To get the ball rolling, Panera Bread, through the trust and kindness of Ron Shaich,  has contributed $10,000 already and MonkeyMedia Software has contributed $5,000.

Send me a note at erle@monkeymediasoftware.com or call me at 604-831-7422 anytime if you have any questions or if you’d like more details.  I hope you will consider helping us to bring this project to the finish line.  Together we can achieve more.

Thanks for considering…..

A film for anyone that has ever eaten at, worked in or run a restaurant! – Back To Basics

I’m getting ready for a two week road trip for my real job.  As CEO of MonkeyMedia Software.

Road trips are always tough, but worth it.  I get to work with our clients which is what I enjoy most in my professional life.  Fixing and improving businesses.  In my case, I use the strategy of off premise catering as my toolbox to help our clients.

But, that’s not why I am so excited.  No.

What has really got me excited, are the wonderful developments of our Documentary Film, Back to Basics.  The project is fantastic, the people are amazing and the vision is coming together beautifully.  I am not going to explain in this blog post.  But, I am posting a “DRAFT” of the film prospectus below.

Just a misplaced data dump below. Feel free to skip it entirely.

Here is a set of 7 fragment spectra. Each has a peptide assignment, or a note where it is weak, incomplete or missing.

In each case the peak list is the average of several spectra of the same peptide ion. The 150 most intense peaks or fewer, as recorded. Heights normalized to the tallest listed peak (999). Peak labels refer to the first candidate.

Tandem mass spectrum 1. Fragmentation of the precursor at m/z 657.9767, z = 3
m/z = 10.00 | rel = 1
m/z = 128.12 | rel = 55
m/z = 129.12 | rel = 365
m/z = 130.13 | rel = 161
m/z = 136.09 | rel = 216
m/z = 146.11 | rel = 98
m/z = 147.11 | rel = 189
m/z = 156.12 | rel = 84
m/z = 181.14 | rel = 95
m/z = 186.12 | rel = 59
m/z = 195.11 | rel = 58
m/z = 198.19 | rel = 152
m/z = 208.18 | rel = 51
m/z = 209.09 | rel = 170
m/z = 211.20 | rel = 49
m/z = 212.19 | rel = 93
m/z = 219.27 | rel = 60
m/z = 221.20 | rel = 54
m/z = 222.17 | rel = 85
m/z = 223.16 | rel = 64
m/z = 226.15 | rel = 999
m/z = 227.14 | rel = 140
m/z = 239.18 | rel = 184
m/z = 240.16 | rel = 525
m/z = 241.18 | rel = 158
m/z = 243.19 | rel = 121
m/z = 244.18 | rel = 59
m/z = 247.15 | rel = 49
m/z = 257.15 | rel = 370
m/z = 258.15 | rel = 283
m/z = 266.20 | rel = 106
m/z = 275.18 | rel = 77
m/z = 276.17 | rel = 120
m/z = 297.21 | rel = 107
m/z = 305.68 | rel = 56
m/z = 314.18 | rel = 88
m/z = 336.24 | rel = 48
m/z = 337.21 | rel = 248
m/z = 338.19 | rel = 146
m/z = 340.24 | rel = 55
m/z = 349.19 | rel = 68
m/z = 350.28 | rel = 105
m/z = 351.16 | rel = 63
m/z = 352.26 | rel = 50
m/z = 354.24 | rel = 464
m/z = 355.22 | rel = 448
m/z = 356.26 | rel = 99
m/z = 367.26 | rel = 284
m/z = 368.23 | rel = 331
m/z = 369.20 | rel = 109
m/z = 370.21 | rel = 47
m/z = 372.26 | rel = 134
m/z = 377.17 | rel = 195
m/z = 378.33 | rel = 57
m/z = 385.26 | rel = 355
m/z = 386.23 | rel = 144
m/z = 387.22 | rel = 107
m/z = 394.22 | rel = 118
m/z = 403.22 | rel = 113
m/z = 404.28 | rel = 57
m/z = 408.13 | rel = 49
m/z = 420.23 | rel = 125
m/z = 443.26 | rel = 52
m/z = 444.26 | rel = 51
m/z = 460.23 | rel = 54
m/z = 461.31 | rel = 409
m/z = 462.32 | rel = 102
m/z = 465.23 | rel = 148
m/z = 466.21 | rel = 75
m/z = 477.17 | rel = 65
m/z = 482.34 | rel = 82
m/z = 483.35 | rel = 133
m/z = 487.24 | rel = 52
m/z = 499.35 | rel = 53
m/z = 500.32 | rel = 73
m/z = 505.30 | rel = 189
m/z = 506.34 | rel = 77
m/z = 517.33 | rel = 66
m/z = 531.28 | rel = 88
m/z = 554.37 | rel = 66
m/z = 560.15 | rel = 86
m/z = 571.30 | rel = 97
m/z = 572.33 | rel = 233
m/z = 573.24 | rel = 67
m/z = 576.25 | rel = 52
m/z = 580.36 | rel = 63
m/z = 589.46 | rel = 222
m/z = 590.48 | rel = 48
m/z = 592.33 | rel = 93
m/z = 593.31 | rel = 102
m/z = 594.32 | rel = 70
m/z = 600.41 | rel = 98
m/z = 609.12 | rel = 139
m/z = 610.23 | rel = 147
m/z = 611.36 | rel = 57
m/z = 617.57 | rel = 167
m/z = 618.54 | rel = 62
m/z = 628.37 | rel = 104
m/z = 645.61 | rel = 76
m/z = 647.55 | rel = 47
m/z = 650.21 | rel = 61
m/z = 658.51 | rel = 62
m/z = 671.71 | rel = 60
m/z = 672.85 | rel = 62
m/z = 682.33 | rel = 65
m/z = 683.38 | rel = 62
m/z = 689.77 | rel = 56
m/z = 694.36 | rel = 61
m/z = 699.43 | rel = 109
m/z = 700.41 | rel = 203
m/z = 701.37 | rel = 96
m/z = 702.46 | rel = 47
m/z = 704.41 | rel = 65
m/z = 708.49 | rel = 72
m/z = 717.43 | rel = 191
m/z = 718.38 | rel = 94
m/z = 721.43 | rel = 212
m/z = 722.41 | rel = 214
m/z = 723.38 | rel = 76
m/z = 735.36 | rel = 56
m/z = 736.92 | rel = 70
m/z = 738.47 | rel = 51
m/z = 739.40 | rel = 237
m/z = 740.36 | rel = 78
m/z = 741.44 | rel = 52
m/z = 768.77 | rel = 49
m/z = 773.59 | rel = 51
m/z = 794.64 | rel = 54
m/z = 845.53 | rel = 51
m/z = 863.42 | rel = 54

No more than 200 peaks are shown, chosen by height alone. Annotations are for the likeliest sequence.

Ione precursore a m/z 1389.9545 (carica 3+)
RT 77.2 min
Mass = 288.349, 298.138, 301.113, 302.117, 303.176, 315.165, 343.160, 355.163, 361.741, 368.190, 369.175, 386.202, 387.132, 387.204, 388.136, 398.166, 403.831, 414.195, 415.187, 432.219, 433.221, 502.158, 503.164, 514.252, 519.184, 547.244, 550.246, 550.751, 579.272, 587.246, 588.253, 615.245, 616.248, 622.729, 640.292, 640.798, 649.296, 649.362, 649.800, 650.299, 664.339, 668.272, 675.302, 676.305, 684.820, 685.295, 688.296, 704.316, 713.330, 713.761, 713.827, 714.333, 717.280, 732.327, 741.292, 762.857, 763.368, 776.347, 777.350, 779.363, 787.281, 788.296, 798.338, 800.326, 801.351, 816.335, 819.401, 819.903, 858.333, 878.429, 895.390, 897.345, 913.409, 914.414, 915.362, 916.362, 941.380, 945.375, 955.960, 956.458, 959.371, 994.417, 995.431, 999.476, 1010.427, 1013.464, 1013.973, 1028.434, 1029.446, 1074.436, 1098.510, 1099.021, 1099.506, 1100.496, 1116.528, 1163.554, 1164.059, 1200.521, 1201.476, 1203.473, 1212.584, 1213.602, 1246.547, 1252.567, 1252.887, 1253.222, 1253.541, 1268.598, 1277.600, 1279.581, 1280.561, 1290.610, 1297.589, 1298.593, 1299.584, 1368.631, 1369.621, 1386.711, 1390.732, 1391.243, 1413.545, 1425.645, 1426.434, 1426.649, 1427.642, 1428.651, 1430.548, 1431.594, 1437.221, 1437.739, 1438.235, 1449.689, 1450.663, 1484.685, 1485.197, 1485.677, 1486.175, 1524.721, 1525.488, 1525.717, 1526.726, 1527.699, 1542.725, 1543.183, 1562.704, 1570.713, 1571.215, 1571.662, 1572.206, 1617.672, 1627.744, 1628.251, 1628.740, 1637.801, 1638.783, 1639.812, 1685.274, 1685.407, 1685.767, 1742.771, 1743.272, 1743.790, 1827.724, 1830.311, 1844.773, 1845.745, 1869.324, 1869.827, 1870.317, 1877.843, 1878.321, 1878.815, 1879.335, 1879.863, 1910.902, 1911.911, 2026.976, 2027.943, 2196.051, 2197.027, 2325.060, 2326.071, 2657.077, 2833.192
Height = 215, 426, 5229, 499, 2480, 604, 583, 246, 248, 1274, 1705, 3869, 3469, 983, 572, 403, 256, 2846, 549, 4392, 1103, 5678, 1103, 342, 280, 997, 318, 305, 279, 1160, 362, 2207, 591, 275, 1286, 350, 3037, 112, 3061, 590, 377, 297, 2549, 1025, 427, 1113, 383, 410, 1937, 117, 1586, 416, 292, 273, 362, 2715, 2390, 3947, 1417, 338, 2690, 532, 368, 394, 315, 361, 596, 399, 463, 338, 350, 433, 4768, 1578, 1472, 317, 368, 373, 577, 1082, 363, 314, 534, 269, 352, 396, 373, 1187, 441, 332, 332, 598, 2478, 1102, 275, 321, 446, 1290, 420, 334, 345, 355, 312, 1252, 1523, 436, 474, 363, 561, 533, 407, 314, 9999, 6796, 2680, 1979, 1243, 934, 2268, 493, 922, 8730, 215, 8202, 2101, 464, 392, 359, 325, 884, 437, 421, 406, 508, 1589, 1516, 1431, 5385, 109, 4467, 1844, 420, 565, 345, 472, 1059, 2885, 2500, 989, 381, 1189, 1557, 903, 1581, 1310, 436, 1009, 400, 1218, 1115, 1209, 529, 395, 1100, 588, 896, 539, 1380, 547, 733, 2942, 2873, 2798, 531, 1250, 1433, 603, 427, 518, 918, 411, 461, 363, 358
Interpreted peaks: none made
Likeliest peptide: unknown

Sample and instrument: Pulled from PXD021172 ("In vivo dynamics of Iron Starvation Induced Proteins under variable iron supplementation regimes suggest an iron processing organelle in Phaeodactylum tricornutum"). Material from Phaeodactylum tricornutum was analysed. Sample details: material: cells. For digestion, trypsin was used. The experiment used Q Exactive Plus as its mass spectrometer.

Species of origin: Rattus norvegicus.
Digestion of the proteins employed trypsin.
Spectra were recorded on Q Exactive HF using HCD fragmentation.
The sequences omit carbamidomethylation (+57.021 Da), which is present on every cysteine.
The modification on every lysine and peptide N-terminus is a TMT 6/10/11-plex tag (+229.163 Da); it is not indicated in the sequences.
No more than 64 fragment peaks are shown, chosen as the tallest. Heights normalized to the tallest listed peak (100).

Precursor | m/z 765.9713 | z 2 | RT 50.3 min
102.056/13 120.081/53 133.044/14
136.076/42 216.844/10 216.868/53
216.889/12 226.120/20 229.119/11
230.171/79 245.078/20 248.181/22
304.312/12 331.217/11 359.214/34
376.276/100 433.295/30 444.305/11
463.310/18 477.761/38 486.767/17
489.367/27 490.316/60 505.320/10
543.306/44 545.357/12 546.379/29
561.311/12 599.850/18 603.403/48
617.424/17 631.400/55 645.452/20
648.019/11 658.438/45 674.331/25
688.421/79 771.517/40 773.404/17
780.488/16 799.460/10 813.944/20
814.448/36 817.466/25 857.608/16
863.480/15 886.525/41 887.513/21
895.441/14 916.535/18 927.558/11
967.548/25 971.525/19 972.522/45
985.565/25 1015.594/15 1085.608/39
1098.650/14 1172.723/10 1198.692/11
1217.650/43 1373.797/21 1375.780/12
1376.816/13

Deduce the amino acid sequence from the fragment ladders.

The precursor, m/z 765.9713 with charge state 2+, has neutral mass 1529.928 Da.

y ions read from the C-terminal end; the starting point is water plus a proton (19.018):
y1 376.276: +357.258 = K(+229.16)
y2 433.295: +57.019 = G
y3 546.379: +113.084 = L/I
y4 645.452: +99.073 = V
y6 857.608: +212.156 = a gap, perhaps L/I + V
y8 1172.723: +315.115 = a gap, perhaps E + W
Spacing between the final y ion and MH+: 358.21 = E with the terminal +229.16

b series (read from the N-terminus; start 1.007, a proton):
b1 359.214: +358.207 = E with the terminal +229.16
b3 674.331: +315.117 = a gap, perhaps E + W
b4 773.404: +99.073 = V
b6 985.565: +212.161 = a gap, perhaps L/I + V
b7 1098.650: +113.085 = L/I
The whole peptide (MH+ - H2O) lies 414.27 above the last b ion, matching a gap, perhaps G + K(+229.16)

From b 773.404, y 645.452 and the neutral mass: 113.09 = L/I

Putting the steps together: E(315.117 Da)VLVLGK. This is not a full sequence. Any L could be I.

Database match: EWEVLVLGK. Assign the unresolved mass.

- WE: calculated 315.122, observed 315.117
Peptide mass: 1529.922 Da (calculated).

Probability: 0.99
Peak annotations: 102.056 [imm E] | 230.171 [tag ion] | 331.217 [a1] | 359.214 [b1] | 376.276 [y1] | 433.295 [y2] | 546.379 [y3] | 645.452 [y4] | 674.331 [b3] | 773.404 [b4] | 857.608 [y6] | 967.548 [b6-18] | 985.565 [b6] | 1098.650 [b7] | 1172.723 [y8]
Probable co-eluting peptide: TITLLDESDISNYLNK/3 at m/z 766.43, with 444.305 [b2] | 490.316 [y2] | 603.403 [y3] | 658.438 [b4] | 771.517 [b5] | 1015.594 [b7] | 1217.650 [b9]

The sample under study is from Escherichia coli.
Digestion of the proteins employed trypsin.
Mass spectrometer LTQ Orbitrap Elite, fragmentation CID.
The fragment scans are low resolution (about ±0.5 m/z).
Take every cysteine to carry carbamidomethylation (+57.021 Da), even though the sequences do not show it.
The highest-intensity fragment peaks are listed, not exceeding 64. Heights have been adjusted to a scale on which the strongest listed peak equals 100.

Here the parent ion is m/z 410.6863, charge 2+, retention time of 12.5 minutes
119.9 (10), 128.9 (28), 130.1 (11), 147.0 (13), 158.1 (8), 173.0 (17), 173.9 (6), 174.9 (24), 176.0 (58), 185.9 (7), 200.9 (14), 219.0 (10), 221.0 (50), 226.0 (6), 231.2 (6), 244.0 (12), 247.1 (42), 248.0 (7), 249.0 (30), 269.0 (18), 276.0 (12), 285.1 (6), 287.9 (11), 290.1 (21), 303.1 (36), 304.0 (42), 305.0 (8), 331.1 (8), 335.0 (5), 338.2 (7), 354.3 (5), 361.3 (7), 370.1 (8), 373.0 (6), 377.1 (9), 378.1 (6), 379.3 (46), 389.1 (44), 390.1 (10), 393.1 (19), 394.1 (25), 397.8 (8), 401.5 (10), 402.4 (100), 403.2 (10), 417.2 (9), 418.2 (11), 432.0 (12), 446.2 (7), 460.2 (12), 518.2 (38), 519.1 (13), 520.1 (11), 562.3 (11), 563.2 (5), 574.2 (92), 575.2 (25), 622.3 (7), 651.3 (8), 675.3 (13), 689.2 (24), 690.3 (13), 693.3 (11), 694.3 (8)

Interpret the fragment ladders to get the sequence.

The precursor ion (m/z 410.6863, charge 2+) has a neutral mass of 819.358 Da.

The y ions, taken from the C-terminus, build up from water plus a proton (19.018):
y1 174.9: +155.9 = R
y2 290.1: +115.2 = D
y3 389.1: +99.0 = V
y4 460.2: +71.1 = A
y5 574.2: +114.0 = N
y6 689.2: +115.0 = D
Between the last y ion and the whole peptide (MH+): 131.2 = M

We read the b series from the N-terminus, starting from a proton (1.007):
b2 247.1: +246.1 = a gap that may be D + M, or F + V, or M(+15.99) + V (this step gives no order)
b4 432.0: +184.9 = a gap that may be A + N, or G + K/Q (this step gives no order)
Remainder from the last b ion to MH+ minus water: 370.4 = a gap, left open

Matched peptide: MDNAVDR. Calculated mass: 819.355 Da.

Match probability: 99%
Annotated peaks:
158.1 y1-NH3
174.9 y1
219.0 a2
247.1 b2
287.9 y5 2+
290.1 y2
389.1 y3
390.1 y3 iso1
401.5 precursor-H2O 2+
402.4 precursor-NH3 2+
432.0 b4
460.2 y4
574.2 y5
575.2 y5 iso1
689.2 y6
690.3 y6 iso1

It’s close to final, but I left it as a “DRAFT”, because every day, something new and exciting is happening with this project.  But, I can’t say more, YET!  Stay tuned and drop me a line when you read the prospectus here and let me know your thoughts.

This project is close to my heart, and based on where it is today, I am pinching myself!  Anything is possible!!! You just have to put your mind to it.  Thank you to everyone who is supporting this project.  Read the film prospectus by clicking on the link below.

Back To Basis Prospectus

 

Safe Travels!

Back to Basics – the film

This is the post that inspired our film, Back to Basics. Check it out at http://www.backtobasicsthefilm.com

I originally wrote this entry about 8 months ago. It was inspired through a visit that I made to a very large public company in the restaurant community. I left the name of the organization off the post, so as not to make anyone feel bad. But truth be told, I left their facilities feeling very sad. I hope you enjoy the post below:

Journal Entry – August, 2011

I am so fortunate to have been provided the opportunity to serve as CEO at MonkeyMedia Software.

It’s my job to provide direction for the company, to help steer it to a hopeful but uncertain victory.